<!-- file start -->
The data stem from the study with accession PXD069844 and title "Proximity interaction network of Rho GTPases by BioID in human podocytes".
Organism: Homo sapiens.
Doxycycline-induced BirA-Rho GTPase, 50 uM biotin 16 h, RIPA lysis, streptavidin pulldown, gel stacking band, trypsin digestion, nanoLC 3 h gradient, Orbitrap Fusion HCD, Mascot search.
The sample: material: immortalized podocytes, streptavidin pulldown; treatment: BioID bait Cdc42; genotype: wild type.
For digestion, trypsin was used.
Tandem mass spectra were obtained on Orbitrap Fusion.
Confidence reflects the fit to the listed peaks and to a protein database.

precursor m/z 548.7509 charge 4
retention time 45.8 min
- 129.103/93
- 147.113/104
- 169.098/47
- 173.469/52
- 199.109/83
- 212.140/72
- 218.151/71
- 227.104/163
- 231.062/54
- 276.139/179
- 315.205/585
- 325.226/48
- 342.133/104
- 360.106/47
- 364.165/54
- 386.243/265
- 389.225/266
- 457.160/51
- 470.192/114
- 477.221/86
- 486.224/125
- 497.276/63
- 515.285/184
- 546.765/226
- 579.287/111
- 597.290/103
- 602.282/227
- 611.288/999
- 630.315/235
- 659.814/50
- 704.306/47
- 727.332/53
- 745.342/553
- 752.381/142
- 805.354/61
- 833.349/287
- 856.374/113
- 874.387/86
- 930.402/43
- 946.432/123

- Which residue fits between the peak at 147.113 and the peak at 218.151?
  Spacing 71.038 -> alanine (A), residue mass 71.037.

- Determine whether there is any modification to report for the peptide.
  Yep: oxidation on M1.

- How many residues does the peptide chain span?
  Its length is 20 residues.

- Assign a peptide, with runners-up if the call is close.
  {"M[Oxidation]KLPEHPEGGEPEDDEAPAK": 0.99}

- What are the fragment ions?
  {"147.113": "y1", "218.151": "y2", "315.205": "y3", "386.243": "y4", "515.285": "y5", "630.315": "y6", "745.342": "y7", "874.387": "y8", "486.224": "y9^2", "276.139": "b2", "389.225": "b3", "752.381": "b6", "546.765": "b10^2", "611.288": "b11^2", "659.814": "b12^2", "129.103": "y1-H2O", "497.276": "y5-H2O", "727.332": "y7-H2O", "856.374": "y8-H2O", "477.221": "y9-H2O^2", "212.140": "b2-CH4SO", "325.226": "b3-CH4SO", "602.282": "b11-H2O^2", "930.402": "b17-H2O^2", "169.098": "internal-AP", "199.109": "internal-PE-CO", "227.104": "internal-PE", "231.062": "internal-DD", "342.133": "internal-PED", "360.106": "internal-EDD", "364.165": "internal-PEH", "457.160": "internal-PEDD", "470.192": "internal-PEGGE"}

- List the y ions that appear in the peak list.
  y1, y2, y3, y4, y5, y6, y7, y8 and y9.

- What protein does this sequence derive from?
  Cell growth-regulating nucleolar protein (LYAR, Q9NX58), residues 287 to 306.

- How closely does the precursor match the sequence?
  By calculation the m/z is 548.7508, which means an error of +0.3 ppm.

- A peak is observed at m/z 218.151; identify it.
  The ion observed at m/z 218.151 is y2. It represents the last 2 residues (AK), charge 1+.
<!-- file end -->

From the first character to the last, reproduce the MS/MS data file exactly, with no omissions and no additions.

The data stem from the study with accession PXD069844 and title "Proximity interaction network of Rho GTPases by BioID in human podocytes".
Organism: Homo sapiens.
Doxycycline-induced BirA-Rho GTPase, 50 uM biotin 16 h, RIPA lysis, streptavidin pulldown, gel stacking band, trypsin digestion, nanoLC 3 h gradient, Orbitrap Fusion HCD, Mascot search.
The sample: material: immortalized podocytes, streptavidin pulldown; treatment: BioID bait Cdc42; genotype: wild type.
For digestion, trypsin was used.
Tandem mass spectra were obtained on Orbitrap Fusion.
Confidence reflects the fit to the listed peaks and to a protein database.

precursor m/z 548.7509 charge 4
retention time 45.8 min
- 129.103/93
- 147.113/104
- 169.098/47
- 173.469/52
- 199.109/83
- 212.140/72
- 218.151/71
- 227.104/163
- 231.062/54
- 276.139/179
- 315.205/585
- 325.226/48
- 342.133/104
- 360.106/47
- 364.165/54
- 386.243/265
- 389.225/266
- 457.160/51
- 470.192/114
- 477.221/86
- 486.224/125
- 497.276/63
- 515.285/184
- 546.765/226
- 579.287/111
- 597.290/103
- 602.282/227
- 611.288/999
- 630.315/235
- 659.814/50
- 704.306/47
- 727.332/53
- 745.342/553
- 752.381/142
- 805.354/61
- 833.349/287
- 856.374/113
- 874.387/86
- 930.402/43
- 946.432/123

- Which residue fits between the peak at 147.113 and the peak at 218.151?
  Spacing 71.038 -> alanine (A), residue mass 71.037.

- Determine whether there is any modification to report for the peptide.
  Yep: oxidation on M1.

- How many residues does the peptide chain span?
  Its length is 20 residues.

- Assign a peptide, with runners-up if the call is close.
  {"M[Oxidation]KLPEHPEGGEPEDDEAPAK": 0.99}

- What are the fragment ions?
  {"147.113": "y1", "218.151": "y2", "315.205": "y3", "386.243": "y4", "515.285": "y5", "630.315": "y6", "745.342": "y7", "874.387": "y8", "486.224": "y9^2", "276.139": "b2", "389.225": "b3", "752.381": "b6", "546.765": "b10^2", "611.288": "b11^2", "659.814": "b12^2", "129.103": "y1-H2O", "497.276": "y5-H2O", "727.332": "y7-H2O", "856.374": "y8-H2O", "477.221": "y9-H2O^2", "212.140": "b2-CH4SO", "325.226": "b3-CH4SO", "602.282": "b11-H2O^2", "930.402": "b17-H2O^2", "169.098": "internal-AP", "199.109": "internal-PE-CO", "227.104": "internal-PE", "231.062": "internal-DD", "342.133": "internal-PED", "360.106": "internal-EDD", "364.165": "internal-PEH", "457.160": "internal-PEDD", "470.192": "internal-PEGGE"}

- List the y ions that appear in the peak list.
  y1, y2, y3, y4, y5, y6, y7, y8 and y9.

- What protein does this sequence derive from?
  Cell growth-regulating nucleolar protein (LYAR, Q9NX58), residues 287 to 306.

- How closely does the precursor match the sequence?
  By calculation the m/z is 548.7508, which means an error of +0.3 ppm.

- A peak is observed at m/z 218.151; identify it.
  The ion observed at m/z 218.151 is y2. It represents the last 2 residues (AK), charge 1+.